The Internet is forever and almost everyone has a digital footprint, whether it be an email account or a type of social media account. The information in these accounts can easily outlast a person’s lifespan, and because it can’t be deleted, the data becomes untouched and remain infinitely. You can see why data on the internet is going at an exponential rate. Data held by all the big online storage and service companies like Google, Amazon, Microsoft and Facebook equates to at least 1,300 petabytes between them. That is 1.3 million terabytes (one terabyte is 1,000 gigabytes). And that figure excludes data from other big providers like Dropbox, Barracuda and SugarSync, and also data from servers in industry and academia. A chunk of this data could be from users that do not have the capacity to access their information anymore. In this article, we will show you how to completely delete your Google web presence after you pass away. Or, if you don’t want to delete your Google account there’s an option to pass accounts on to other people, so they can memorialise your profiles or access important documents you’ve filed digitally.
How to set Google to delete everything
If you’re sure you want Google to forget everything about you when you die, you can set it to delete not only your old emails, Google drive and photos but also its library of personal information about you. Google learns about you from your use of Google Maps, searching on Google and any use of Google products and this information will also be removed.
First, go to myaccount.google.com. and login if you are not already. Here you will get an overview of your Google Account, giving you access to things like privacy settings and a view of how much storage you’re using in Google Documents.
Select Data & personalization tab on the left side of the page and then scroll down to a section called Download, delete, or make a plan for your data and click on Make a plan for your account.
You’ll be taken to a page called Inactive Account Manager where you can make a plan for your Google Account if you pass away or stop using Google. Since Google can’t actually know when you have passed away you will have an option to delete your account when it hasn’t been used for a certain period of time.
Click Start on this page to begin the wizard where you will then set your time frame of how long a period of time you want to wait before Google follows your instructions on what to do next. This timeframe can be as short as three months of inactivity, or as long as 18 months. Google will let you know between one month or three months in advance (depending on the timeframe you’ve selected) that the next steps are being taken soon, so you have time to stop the deletion in case you’re still alive and just not logging in to your Google accounts.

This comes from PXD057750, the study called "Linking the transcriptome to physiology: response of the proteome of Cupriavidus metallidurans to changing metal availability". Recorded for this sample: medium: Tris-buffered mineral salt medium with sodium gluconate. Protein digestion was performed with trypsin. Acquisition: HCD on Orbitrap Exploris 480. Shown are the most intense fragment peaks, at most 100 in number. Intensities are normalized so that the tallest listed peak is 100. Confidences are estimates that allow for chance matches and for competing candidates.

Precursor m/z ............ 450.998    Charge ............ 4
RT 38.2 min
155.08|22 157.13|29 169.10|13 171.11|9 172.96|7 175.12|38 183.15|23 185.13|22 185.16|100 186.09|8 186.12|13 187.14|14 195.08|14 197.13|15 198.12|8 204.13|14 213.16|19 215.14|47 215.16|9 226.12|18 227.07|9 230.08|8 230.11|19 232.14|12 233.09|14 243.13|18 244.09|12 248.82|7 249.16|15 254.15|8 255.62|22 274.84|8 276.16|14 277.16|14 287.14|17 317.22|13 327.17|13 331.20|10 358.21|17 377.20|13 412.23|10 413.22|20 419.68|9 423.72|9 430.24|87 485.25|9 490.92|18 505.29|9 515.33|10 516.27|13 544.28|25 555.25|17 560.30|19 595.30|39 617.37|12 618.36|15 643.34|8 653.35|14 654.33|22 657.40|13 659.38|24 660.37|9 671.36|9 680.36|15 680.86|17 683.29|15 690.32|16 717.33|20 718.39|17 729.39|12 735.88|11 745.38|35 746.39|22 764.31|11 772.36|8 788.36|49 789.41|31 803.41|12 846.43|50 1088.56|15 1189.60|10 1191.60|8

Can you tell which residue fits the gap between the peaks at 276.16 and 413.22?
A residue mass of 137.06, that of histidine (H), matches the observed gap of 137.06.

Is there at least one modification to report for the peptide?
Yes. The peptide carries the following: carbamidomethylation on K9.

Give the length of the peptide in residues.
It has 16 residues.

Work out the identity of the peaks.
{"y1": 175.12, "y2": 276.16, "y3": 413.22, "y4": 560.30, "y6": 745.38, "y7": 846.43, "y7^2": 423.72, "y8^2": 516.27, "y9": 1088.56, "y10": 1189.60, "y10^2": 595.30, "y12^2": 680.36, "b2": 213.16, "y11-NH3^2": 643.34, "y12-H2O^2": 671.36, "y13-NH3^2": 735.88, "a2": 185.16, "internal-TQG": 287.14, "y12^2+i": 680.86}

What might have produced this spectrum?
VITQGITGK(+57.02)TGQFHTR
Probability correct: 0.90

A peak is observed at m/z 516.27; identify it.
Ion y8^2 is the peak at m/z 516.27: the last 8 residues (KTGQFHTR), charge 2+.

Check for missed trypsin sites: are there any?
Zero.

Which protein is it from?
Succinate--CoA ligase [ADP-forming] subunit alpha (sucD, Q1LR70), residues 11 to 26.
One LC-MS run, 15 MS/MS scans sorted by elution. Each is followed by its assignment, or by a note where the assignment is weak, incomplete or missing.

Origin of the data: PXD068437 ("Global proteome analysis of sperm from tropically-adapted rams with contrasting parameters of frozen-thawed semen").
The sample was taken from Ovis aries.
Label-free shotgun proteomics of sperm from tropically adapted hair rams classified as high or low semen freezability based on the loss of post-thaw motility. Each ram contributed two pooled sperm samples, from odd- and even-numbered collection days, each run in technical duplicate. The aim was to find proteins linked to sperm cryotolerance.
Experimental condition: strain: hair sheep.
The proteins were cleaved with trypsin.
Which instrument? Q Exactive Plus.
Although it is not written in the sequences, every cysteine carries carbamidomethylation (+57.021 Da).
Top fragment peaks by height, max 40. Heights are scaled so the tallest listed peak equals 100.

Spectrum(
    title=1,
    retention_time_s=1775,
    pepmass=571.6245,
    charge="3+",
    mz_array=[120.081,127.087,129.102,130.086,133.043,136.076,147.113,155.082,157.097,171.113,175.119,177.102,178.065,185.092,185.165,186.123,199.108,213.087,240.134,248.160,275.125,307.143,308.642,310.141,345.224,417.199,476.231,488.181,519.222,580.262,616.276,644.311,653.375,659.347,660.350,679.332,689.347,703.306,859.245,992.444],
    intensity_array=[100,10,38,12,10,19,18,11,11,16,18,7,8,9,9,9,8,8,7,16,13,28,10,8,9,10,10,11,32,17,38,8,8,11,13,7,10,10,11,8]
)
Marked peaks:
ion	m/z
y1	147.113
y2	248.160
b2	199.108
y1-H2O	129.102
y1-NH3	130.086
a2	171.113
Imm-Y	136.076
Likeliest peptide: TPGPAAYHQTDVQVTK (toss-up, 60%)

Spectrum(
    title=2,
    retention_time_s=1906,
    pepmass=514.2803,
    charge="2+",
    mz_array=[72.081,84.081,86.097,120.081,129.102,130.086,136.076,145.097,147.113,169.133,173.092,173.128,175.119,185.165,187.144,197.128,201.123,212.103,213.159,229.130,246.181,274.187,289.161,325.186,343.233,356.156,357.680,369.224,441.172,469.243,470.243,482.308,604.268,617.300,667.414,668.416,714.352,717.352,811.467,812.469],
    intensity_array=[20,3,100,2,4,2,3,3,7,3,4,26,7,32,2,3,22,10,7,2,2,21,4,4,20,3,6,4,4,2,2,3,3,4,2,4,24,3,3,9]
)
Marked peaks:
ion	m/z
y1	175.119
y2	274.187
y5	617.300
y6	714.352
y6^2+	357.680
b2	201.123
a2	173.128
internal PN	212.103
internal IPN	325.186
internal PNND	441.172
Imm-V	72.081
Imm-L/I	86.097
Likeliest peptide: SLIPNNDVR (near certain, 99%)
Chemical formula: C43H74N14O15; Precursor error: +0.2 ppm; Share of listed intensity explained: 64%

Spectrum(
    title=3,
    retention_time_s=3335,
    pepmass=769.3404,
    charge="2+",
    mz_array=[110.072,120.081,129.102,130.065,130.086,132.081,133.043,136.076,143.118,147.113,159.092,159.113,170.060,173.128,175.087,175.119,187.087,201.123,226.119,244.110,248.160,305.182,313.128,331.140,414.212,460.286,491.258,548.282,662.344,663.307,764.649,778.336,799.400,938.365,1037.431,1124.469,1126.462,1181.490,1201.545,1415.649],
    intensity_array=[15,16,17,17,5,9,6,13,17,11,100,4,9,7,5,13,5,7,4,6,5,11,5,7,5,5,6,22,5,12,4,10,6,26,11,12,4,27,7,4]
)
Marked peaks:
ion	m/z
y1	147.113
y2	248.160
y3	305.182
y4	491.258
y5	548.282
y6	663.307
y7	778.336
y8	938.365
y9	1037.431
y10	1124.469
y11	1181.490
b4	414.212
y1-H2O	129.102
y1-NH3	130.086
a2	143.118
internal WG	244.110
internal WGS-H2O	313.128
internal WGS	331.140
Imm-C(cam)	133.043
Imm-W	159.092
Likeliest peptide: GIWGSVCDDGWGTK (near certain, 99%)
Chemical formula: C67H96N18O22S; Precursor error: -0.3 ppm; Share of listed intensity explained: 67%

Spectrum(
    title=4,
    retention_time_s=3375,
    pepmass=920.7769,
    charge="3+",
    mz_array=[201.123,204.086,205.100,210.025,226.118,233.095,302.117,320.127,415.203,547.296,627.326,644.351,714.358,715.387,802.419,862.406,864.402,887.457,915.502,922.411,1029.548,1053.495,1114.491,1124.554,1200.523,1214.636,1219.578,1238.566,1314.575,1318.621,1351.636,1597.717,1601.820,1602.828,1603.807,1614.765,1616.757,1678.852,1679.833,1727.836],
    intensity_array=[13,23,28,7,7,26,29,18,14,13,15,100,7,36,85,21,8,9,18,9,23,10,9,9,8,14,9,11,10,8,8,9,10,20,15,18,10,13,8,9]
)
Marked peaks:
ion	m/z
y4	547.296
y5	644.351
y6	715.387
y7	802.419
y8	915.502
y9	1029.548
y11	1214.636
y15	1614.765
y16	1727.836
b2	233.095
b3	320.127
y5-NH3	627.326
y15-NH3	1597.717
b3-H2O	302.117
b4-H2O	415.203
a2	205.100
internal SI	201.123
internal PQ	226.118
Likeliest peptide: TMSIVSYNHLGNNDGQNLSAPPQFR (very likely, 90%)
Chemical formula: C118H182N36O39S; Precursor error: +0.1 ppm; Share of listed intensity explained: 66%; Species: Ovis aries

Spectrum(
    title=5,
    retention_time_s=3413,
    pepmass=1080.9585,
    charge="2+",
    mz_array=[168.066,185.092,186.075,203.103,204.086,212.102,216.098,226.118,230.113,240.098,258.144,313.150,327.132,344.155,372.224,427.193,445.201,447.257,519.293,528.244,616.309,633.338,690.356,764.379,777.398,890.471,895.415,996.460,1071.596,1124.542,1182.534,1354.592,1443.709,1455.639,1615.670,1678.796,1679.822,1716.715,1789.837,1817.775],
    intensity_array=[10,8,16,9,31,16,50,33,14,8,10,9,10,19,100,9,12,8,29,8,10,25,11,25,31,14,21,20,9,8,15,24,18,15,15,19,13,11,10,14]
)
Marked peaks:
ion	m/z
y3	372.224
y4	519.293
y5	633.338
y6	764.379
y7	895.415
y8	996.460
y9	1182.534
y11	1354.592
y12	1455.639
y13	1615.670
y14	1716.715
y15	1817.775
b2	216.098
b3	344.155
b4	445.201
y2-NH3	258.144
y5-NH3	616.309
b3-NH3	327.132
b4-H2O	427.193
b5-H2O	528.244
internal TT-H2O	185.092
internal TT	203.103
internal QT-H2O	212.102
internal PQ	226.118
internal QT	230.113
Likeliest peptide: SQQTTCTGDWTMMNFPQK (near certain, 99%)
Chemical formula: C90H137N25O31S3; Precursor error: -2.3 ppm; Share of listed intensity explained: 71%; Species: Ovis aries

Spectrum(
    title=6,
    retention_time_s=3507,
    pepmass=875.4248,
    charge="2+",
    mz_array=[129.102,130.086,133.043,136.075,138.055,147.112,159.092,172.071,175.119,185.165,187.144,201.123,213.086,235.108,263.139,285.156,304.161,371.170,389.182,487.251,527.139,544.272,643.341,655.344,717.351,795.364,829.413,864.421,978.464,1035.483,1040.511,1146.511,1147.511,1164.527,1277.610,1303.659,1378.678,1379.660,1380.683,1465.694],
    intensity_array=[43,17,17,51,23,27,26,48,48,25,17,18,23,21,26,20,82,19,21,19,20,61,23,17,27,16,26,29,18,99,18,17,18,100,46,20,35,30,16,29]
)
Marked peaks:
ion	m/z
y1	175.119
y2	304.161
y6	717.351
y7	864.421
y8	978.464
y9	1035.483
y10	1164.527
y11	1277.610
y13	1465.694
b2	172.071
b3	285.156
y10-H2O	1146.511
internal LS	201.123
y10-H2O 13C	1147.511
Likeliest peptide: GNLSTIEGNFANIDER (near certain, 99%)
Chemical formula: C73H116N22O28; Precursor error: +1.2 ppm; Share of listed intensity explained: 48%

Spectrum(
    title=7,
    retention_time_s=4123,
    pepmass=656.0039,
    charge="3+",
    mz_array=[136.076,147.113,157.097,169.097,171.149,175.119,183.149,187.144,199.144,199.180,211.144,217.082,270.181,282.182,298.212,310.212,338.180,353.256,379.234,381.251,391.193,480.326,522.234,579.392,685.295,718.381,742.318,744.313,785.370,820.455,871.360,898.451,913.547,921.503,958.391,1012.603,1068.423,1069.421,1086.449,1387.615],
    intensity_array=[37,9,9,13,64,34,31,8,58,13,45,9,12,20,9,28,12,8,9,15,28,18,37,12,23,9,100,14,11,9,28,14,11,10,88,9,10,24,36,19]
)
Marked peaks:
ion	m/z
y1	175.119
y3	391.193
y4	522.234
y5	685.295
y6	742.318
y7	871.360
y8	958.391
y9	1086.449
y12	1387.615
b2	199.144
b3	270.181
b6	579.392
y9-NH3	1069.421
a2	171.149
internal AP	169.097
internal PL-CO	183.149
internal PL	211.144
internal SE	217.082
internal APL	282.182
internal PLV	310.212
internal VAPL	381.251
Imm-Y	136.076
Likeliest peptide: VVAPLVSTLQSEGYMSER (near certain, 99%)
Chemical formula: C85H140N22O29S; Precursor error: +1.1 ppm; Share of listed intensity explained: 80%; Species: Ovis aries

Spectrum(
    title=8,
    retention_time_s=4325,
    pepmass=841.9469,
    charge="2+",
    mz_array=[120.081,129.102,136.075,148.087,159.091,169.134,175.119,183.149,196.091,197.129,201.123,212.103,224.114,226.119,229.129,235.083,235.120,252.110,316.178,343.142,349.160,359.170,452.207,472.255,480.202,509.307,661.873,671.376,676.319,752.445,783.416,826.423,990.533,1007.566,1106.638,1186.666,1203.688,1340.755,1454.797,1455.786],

This is also where you’ll input email addresses and a phone number to reach you in this “I’m still alive” scenario. A phone number is required in order to advance to the next parts of the page and once it’s in, you’ll be able to click Next.
You’ll next be prompted if you want to notify anyone if your Google Account becomes inactive. This is an important step if you do not want to delete your account and you would like to pass on all of your info to somebody else. You may want to make sure your Google photos will get to certain people when you pass on, or you want your spouse to have access to your Google Drive so they can access particular documents.
On this page, you can also set an optional personal message to the person you’re passing these digital parts of you to. It can be a chance to say one last thing to this person, or a chance to make sure they have other important information from you other than the Google accounts, like social media passwords if you want accounts to be memorialized or continued.
Whether you decide to delete your data or not, these people you share your data with will have three months to download whatever you’ve shared, and that’s it. That again keeps some personal information and photos secure once you’re gone and also allows your account to be archived when it’s not deleted.
Next. You’ll now reach the section “Decide if your inactive Google Account should be deleted.”
The page explains a bit of what deletion means, like that deleting your accounts will eliminate content you’ve made like Google+ posts, blogs and YouTube videos. This won’t delete social media profiles you’ve made with your Gmail address, but it will make logging into them inaccessible unless you have a backup email set up.
You can set the Yes, delete my inactive Google Account switch to on or off at this point. Turn it on if you want everything to delete when you go. Then click Review Plan to make sure you’re comfortable with all of the decisions you’ve just made and Confirm Plan if you are. If you want to change anything, just click on that section on the Review Plan page and you’ll get to go back and edit it.
Before you hit Confirm Plan, you can sign up for notifications that you have this plan turned on. That can help you remember to check your Google Accounts and keep your account active while you’re alive, so if you need those kinds of reminders, keep that box checked.
The ultimate fate of your Google Account and your social media profiles is up to you while you’re still in the land of the living. It’s a part of you that can live on long without you. Make sure it lives on the way you want it to by following our steps above, so your digital legacy can be precisely what you want it to be.